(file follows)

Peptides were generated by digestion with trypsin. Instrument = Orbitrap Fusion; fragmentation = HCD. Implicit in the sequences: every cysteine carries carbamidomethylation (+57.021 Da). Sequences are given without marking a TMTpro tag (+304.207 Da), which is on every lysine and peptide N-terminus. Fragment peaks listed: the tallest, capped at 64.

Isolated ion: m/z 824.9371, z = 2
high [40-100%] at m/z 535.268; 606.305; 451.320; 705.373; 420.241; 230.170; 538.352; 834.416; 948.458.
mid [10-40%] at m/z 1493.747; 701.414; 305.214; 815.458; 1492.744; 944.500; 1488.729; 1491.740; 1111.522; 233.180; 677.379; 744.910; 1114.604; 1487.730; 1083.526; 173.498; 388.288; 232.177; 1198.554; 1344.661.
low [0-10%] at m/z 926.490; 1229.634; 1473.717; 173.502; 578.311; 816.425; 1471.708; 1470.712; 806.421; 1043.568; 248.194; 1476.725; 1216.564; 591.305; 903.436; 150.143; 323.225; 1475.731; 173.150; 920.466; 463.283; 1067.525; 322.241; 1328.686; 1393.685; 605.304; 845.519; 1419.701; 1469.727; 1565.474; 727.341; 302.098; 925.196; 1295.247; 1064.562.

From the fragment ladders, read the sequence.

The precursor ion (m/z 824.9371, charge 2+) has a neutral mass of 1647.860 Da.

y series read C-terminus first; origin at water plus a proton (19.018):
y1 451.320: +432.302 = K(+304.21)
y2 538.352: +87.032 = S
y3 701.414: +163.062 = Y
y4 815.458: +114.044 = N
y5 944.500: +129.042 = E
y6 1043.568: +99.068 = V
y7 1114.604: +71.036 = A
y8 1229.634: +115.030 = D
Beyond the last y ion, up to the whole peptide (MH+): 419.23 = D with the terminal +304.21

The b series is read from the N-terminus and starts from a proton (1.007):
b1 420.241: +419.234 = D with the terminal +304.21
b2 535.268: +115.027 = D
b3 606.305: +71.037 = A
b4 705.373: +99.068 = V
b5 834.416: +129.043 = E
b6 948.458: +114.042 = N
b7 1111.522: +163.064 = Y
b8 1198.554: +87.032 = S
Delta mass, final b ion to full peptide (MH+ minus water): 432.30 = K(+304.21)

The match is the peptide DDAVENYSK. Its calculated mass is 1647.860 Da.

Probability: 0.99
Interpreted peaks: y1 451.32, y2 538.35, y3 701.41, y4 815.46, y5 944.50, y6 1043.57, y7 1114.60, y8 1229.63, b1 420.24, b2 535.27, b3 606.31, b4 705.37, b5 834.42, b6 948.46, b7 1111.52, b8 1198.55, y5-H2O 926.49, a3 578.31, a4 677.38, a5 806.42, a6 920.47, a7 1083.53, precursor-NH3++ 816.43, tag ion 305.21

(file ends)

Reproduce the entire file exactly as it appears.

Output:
Peptides were generated by digestion with trypsin. Instrument = Orbitrap Fusion; fragmentation = HCD. Implicit in the sequences: every cysteine carries carbamidomethylation (+57.021 Da). Sequences are given without marking a TMTpro tag (+304.207 Da), which is on every lysine and peptide N-terminus. Fragment peaks listed: the tallest, capped at 64.

Isolated ion: m/z 824.9371, z = 2
high [40-100%] at m/z 535.268; 606.305; 451.320; 705.373; 420.241; 230.170; 538.352; 834.416; 948.458.
mid [10-40%] at m/z 1493.747; 701.414; 305.214; 815.458; 1492.744; 944.500; 1488.729; 1491.740; 1111.522; 233.180; 677.379; 744.910; 1114.604; 1487.730; 1083.526; 173.498; 388.288; 232.177; 1198.554; 1344.661.
low [0-10%] at m/z 926.490; 1229.634; 1473.717; 173.502; 578.311; 816.425; 1471.708; 1470.712; 806.421; 1043.568; 248.194; 1476.725; 1216.564; 591.305; 903.436; 150.143; 323.225; 1475.731; 173.150; 920.466; 463.283; 1067.525; 322.241; 1328.686; 1393.685; 605.304; 845.519; 1419.701; 1469.727; 1565.474; 727.341; 302.098; 925.196; 1295.247; 1064.562.

From the fragment ladders, read the sequence.

The precursor ion (m/z 824.9371, charge 2+) has a neutral mass of 1647.860 Da.

y series read C-terminus first; origin at water plus a proton (19.018):
y1 451.320: +432.302 = K(+304.21)
y2 538.352: +87.032 = S
y3 701.414: +163.062 = Y
y4 815.458: +114.044 = N
y5 944.500: +129.042 = E
y6 1043.568: +99.068 = V
y7 1114.604: +71.036 = A
y8 1229.634: +115.030 = D
Beyond the last y ion, up to the whole peptide (MH+): 419.23 = D with the terminal +304.21

The b series is read from the N-terminus and starts from a proton (1.007):
b1 420.241: +419.234 = D with the terminal +304.21
b2 535.268: +115.027 = D
b3 606.305: +71.037 = A
b4 705.373: +99.068 = V
b5 834.416: +129.043 = E
b6 948.458: +114.042 = N
b7 1111.522: +163.064 = Y
b8 1198.554: +87.032 = S
Delta mass, final b ion to full peptide (MH+ minus water): 432.30 = K(+304.21)

The match is the peptide DDAVENYSK. Its calculated mass is 1647.860 Da.

Probability: 0.99
Interpreted peaks: y1 451.32, y2 538.35, y3 701.41, y4 815.46, y5 944.50, y6 1043.57, y7 1114.60, y8 1229.63, b1 420.24, b2 535.27, b3 606.31, b4 705.37, b5 834.42, b6 948.46, b7 1111.52, b8 1198.55, y5-H2O 926.49, a3 578.31, a4 677.38, a5 806.42, a6 920.47, a7 1083.53, precursor-NH3++ 816.43, tag ion 305.21